Within our team are a number of highly experienced, PhD qualified staff who are skilled in all aspects of protein expression and purification, protein crystallisation and structure determination, particularly in the presence of ligands. Find out more about us below.
Mark is the founder and CEO of Peak Proteins. Prior to that he worked for over 20 years in the pharmaceutical industry as a protein biochemist in AstraZeneca. He led teams providing protein expression and purification expertise into drug discovery projects in multiple different research areas in both small molecule and biologics projects. He has managed both technology and biologics drug discovery projects within global Pharma. Mark has always been an enthusiast for science and its application to progressing drug discovery projects. He has more than 30 peer reviewed publications on a very wide range of proteins and their use particularly in drug discovery. When not working Mark is often to be found on a bike commuting to work, riding for leisure up a hill in the Peak District or racing in a time trial, sadly a lot slower than a few years ago.
Born in the Scottish Borders Derek went to university planning become a marine biologist but after discovering he did not like being cold and wet decided on a career that would keep him indoors so studied biochemistry and biophysics instead. After finishing his Ph.D at Leeds University he moved to Uppsala Sweden to work as a protein crystallographer for a small start-up biotech. Almost 20 years later and much to his surprise he was still in Sweden happily married to a native and with two children and a Volvo. After working at Pharmacia and the Structure Genomics Consortium he returned to the UK where he continues to suffer from the resulting culture shock. He worked for a further 10 years at AstraZeneca before joining Peak Proteins as the CSO. He still has a Volvo.
Potent and selective bivalent inhibitors of BET bromodomains. Nat Chem Biol. 2016, 12(12):1097-1104. Waring MJ, Chen H, Rabow AA, Walker G, Bobby R, Boiko S, Bradbury RH, Callis R, Clark E, Dale I, Daniels DL, Dulak A, Flavell L, Holdgate G, Jowitt TA, Kikhney A, McAlister M, Méndez J, Ogg D, Patel J, Petteruti P, Robb GR, Robers MB, Saif S, Stratton N, Svergun DI, Wang W, Whittaker D, Wilson DM, Yao Y.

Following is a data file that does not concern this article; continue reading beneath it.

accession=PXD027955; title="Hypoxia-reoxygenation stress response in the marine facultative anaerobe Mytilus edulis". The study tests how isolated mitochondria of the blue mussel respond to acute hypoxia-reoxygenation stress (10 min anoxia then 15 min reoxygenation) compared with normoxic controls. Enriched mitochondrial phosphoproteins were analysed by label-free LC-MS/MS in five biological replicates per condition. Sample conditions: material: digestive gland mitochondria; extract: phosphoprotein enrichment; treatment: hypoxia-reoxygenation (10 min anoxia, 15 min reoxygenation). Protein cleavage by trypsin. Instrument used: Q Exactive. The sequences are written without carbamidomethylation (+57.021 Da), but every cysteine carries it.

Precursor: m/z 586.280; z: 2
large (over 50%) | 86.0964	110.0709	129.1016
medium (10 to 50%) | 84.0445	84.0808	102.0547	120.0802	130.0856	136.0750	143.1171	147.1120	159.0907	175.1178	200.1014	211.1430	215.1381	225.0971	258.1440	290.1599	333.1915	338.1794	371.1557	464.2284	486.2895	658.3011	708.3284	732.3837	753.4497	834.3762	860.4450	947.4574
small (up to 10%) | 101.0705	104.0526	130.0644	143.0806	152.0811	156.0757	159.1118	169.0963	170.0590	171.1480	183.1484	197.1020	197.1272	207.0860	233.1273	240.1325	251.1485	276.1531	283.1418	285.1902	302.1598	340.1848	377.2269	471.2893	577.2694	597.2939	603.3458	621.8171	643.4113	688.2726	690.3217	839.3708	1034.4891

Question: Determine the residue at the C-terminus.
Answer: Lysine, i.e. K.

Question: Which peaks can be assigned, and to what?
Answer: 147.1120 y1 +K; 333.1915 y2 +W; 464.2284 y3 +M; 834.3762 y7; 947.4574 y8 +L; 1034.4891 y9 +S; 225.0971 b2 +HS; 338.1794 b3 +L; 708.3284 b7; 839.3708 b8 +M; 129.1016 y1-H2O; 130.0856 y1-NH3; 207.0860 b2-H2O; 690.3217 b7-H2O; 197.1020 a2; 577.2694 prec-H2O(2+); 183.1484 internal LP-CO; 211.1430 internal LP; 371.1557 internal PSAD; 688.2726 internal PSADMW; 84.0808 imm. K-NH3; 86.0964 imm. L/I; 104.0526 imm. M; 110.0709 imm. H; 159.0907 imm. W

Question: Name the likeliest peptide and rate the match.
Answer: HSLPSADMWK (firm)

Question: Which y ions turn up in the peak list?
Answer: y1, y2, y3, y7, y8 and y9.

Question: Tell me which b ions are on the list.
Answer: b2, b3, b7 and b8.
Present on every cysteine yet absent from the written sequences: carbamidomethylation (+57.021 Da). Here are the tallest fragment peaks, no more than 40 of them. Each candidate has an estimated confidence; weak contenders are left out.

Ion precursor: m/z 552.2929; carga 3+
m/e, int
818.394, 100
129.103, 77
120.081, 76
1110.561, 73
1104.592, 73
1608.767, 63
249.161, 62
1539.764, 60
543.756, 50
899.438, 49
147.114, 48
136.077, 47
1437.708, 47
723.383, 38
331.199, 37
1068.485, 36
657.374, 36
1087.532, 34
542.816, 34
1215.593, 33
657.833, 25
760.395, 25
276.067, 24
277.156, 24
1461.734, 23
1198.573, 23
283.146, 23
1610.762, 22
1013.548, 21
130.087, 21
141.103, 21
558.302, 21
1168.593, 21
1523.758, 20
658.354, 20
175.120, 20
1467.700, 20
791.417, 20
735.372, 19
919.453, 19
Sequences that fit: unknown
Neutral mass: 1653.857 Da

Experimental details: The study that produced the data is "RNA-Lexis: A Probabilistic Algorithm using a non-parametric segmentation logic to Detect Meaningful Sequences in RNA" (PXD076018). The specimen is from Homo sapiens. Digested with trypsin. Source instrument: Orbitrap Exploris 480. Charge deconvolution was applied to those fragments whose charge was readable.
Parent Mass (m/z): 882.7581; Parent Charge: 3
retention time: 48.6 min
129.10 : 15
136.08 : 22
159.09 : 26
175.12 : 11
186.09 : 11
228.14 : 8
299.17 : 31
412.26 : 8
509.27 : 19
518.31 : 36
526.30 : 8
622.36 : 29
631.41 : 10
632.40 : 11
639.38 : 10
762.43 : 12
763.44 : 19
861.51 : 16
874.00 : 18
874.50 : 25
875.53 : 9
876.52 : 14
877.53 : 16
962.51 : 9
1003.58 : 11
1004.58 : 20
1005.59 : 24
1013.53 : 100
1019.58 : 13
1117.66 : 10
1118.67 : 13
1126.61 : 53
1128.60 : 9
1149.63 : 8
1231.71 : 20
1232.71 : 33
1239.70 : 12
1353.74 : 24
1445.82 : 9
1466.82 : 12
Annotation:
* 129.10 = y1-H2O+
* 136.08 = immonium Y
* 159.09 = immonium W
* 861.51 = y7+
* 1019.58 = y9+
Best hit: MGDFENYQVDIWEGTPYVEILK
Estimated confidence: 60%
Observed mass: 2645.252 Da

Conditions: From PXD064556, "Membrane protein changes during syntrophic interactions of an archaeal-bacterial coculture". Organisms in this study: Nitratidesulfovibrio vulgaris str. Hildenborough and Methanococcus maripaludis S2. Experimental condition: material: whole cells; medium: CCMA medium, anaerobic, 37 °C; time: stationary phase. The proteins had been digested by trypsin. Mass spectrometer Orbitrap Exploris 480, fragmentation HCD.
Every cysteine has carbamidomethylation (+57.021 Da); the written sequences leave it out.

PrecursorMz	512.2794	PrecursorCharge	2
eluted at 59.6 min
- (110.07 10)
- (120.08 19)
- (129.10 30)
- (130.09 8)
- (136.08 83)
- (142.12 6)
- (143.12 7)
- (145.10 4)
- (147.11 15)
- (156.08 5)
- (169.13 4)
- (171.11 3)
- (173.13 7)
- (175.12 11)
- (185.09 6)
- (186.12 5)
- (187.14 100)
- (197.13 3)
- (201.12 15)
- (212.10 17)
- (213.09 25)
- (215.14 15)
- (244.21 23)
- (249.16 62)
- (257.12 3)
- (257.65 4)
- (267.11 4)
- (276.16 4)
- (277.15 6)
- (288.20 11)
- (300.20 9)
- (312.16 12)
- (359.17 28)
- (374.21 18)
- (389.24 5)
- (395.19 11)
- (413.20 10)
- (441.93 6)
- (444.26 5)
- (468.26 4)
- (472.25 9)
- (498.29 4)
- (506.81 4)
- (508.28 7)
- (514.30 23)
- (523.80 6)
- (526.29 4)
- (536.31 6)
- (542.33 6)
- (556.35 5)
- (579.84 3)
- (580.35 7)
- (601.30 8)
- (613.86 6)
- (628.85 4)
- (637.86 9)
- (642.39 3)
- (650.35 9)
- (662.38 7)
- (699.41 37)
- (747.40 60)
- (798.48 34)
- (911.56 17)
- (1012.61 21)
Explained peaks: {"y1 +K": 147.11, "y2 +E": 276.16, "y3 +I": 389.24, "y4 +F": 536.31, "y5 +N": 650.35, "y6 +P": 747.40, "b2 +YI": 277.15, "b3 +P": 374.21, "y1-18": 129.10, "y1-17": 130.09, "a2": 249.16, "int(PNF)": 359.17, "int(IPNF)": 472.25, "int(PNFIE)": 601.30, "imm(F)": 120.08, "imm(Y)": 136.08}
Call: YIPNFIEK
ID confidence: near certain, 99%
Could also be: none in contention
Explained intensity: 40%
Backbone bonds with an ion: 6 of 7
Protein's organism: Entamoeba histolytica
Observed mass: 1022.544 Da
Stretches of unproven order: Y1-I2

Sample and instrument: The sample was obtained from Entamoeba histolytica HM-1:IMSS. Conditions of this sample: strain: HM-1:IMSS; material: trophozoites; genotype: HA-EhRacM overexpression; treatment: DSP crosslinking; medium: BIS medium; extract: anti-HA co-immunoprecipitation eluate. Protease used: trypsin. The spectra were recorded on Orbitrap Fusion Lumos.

Enjoying all the sciences at school (secretly wanting to be an astronaut) Tina finally opted for chemistry degree, completing it with a research year in biochemistry. Subsequent research work has covered the range of sciences from biophysics to pharmacy and biological sciences. Fungal secondary metabolites, bio-transformation enzymes, and rainbow arrays of photosynthetic bacteria have all played their part. From the latter came lots of colourful membranes and beautiful protein crystals with structures and she was hooked. Moving from academia to industry, she joined the Structural Chemistry Group at AstraZeneca. After over a decade applying x-ray crystallography to structural based drug design projects there, she joined Peak Proteins in its early days (employee number 3). As befits the criteria for the company, she is also a cyclist (albeit part-time these days). She keeps active with Step, Body Attack and Body Combat classes. And weekends are spent watching kids’ sports, hiking up hills and dabbling in the greenhouse, garden and kitchen.
It was a 10 week lab project in her final year at St Andrews University that changed the course of Hazel’s planned career with Edinburgh District council to ultimately a career in the pharmaceutical industry. Various roles have included the application of new gene expression systems for target validation and protein production, through to leading bioscience activities in breast cancer projects entering Ph I clinical trials. After leaving AstraZeneca, Hazel took on some project management work for a local charity and a full-time mum role to her two teenage daughters and a newly acquired Springer Spaniel. However, only the Springer was really happy with the full time attention so, looking for a new science focused challenge, Hazel joined Peak Proteins to lead their scientific business development activities. Her girls are now missing the taxi service that could drop off forgotten homework and sports kits at anytime of the day!
Activating ESR1 Mutations Differentially Affect the Efficacy of ER Antagonists Cancer Discov. 2017, 7(3):277-287. Weiyi Toy, Hazel Weir, Pedram Razavi, Mandy Lawson, Anne U. Goeppert, Anne Marie Mazzola, Aaron Smith, Joanne Wilson, Christopher Morrow, Wai Lin Wong, Elisa De Stanchina, Kathryn E. Carlson, Teresa S. Martin, Sharmeen Uddin, Zhiqiang Li, Sean Fanning, John A. Katzenellenbogen, Geoffrey Greene, José Baselga and Sarat Chandarlapaty.